09 Sep 2011 - 12:17 in Seminar
AhmedKhalifa gave his PhD proposal seminar on Ownership and Immutability: Performance Assessment and Programming Experience.
15 Feb 2012 - 13:16 in Seminar
JamesNoble gave a seminar on Grace: a new object-oriented educational programming language.
15 Feb 2012 - 13:29 in Seminar
Giuseppe Destefanis from the University of Cagliari, Italy and visiting EwanTempero at the University of Auckland visited Elvis and gave a seminar on An Analysis of Micro-Anti-Pattern Effects on Fault-Proneness in Large Java Systems
15 Feb 2012 - 13:31 in Seminar
MarcoServetto a new academic staff member working with AlexPotanin gave a seminar on MetaFJig - A Meta-Circular Composition Language for Java-like Classes.
15 Feb 2012 - 13:32 in Seminar
12 Mar 2012 - 15:37 in Seminar
02 Aug 2012 - 13:52 in Seminar
MarcoServetto gave a seminar on Strong exception-safety for checked and unchecked exceptions
02 Aug 2012 - 13:53 in Seminar
05 Oct 2012 - 15:41 in Seminar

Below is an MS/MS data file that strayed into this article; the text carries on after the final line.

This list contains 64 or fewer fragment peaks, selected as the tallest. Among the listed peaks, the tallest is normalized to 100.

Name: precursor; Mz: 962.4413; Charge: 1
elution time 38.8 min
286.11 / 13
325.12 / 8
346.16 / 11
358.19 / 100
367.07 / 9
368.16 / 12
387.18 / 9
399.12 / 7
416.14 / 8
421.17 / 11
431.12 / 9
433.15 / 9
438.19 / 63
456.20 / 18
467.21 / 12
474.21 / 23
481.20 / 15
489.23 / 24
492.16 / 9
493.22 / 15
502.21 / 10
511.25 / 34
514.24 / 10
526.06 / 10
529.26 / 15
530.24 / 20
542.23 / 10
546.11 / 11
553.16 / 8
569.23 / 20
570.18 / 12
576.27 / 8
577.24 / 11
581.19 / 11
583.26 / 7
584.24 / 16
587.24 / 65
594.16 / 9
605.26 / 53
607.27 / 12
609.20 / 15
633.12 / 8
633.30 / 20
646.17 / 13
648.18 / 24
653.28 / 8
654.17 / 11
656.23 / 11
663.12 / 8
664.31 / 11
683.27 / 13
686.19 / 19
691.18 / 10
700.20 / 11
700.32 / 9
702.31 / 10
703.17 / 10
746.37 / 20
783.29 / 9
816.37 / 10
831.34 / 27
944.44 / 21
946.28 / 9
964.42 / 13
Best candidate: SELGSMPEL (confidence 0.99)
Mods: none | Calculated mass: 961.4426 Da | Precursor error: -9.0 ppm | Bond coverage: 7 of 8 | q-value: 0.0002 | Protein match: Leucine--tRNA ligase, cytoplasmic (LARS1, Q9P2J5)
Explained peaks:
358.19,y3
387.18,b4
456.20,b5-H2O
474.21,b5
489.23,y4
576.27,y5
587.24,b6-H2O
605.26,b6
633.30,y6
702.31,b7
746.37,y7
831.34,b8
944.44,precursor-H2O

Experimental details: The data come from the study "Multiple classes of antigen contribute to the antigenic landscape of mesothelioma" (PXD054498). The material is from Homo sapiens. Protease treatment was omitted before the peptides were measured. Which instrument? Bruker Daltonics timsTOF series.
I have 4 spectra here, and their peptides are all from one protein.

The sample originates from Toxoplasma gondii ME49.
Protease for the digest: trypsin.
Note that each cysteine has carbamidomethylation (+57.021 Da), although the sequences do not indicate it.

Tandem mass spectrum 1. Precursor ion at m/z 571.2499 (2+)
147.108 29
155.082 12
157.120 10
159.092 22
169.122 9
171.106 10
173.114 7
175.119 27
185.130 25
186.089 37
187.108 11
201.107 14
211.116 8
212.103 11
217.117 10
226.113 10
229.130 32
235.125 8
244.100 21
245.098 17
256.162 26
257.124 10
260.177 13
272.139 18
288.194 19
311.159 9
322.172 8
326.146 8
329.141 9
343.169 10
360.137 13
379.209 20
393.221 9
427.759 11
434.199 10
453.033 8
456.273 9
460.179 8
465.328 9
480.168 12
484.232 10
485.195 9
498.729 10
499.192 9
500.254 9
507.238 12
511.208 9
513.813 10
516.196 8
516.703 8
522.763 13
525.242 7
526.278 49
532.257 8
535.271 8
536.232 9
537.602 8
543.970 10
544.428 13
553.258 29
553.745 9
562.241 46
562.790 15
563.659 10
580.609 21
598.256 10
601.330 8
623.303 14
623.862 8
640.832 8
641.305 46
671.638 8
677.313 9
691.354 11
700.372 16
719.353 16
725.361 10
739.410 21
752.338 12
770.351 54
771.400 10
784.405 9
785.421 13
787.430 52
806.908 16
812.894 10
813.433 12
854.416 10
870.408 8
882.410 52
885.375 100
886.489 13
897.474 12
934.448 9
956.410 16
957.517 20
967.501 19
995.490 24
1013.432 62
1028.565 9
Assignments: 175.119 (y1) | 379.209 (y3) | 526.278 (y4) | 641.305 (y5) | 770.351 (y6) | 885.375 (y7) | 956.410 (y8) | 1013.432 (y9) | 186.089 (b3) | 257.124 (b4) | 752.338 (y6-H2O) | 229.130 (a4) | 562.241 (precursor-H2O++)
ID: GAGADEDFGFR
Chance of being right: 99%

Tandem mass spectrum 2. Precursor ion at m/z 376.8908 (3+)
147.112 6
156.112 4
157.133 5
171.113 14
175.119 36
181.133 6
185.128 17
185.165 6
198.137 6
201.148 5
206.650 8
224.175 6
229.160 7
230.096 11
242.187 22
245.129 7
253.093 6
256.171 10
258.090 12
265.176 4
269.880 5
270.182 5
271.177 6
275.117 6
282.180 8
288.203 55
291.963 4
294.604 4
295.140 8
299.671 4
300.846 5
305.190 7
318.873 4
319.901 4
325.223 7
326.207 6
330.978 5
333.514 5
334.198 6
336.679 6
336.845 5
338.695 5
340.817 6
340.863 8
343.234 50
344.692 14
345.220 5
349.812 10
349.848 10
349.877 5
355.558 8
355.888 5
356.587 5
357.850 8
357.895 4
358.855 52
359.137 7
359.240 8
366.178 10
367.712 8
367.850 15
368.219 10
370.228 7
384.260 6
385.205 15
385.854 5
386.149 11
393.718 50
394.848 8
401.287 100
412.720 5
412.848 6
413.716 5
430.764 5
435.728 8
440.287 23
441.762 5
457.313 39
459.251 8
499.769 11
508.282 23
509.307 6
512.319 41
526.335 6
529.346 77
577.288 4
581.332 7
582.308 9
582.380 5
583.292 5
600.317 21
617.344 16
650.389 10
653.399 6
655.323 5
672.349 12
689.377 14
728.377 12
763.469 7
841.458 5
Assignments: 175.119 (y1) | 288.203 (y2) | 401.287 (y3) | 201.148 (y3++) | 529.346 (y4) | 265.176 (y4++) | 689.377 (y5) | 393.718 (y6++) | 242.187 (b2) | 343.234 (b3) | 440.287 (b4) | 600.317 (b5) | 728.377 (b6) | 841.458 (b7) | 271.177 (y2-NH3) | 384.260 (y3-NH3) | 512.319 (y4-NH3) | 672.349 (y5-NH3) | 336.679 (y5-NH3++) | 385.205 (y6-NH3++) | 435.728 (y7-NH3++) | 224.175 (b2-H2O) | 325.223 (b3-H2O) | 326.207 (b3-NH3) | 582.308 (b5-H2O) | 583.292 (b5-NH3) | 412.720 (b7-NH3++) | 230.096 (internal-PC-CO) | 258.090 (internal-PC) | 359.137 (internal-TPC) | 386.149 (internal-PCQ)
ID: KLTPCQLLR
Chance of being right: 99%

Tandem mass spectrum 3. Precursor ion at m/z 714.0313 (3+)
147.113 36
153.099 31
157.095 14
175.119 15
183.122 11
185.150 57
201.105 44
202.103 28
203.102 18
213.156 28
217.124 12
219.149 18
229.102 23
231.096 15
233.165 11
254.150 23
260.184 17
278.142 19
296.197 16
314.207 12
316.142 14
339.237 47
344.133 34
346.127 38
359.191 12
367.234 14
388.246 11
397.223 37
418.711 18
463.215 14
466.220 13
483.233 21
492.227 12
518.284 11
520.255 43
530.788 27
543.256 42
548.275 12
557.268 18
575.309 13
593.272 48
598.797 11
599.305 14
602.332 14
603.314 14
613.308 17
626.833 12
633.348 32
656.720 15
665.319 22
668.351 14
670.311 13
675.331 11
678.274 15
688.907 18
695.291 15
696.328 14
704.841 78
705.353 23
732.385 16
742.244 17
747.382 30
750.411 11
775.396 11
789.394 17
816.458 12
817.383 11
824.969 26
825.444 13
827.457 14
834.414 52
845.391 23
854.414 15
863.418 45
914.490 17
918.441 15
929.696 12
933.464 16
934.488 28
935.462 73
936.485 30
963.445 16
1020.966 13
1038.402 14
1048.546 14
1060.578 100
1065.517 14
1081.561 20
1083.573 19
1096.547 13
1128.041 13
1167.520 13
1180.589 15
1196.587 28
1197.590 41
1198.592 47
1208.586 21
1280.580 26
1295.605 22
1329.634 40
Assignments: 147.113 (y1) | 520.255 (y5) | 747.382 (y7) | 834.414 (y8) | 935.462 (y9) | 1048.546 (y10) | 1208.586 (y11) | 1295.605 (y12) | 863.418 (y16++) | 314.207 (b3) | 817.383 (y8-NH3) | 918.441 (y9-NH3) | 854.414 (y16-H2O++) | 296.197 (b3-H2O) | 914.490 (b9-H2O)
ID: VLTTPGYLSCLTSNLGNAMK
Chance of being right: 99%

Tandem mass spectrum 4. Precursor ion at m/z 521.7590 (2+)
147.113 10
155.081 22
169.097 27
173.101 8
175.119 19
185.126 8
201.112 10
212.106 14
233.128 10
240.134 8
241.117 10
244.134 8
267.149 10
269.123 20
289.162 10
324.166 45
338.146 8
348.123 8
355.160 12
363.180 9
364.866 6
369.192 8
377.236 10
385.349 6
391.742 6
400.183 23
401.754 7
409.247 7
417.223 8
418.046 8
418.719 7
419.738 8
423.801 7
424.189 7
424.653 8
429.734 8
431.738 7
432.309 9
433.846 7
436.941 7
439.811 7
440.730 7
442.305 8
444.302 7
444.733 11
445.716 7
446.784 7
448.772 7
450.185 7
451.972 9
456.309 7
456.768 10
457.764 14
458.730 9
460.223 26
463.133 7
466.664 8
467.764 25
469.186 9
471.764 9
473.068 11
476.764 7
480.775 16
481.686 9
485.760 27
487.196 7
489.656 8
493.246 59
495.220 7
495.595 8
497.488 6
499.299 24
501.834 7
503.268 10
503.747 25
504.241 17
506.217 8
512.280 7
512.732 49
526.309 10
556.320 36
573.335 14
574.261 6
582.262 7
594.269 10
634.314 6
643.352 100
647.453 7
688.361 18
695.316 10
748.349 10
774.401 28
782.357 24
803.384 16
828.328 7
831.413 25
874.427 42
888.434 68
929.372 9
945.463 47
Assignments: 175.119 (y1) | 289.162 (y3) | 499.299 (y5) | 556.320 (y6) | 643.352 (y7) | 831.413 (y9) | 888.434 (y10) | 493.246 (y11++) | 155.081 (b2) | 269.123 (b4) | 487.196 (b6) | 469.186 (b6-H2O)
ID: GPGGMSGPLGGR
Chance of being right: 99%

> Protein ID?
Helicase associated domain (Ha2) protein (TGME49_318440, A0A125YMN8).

06 Nov 2012 - 11:53 in Seminar
David Streader gave a seminar on Putting Semantics and Interpretations First
06 Nov 2012 - 11:54 in Seminar
Ranald Clouston gave a seminar on Reasoning about Computing Syntax
06 Nov 2012 - 11:55 in Seminar
Jennifer Ferreira gave a seminar on User Experience Design and Agile Development in Practice: Where do we go next?
09 Jan 2013 - 13:45 in Seminar
Best of (our) Empirical Open Source Research seminar (Video) by Dirk Riehle Open source software is publicly developed software. Thus, for the first time, we can broadly analyse in data-driven detail how people program, how bugs come about, and how we could improve our tools. In this talk, I'll review six years of our open source empirical (data) research and highlight the most interesting insights, including how different (or not) open source is from closed source programming.
09 Jan 2013 - 13:47 in Seminar
Sustainable Open Source (Video) by Dirk Riehle MySQL was sold for one billion US-dollar. Red Hat is worth a multiple of that. The Eclipse Foundation has pushed many software tool vendors out of business. How come that open source, a phenomenon dubbed "temporary" not only has become sustainable but the business strategy of choice? In this talk, I discuss the four main business models, two for-profit and two not-for-profit, that have made open source sustainable. These models are changing the business of software and are the future of our industry.
22 Mar 2013 - 17:31 in Seminar
22 Mar 2013 - 17:35 in Seminar
Jeff Patton gave a seminar on What I wish universities taught about software development.
25 Jul 2013 - 12:48 in Seminar
Timothy Jones gave his PhD proposal seminar on Formalising a Structural, Gradual, Pluggable Type System.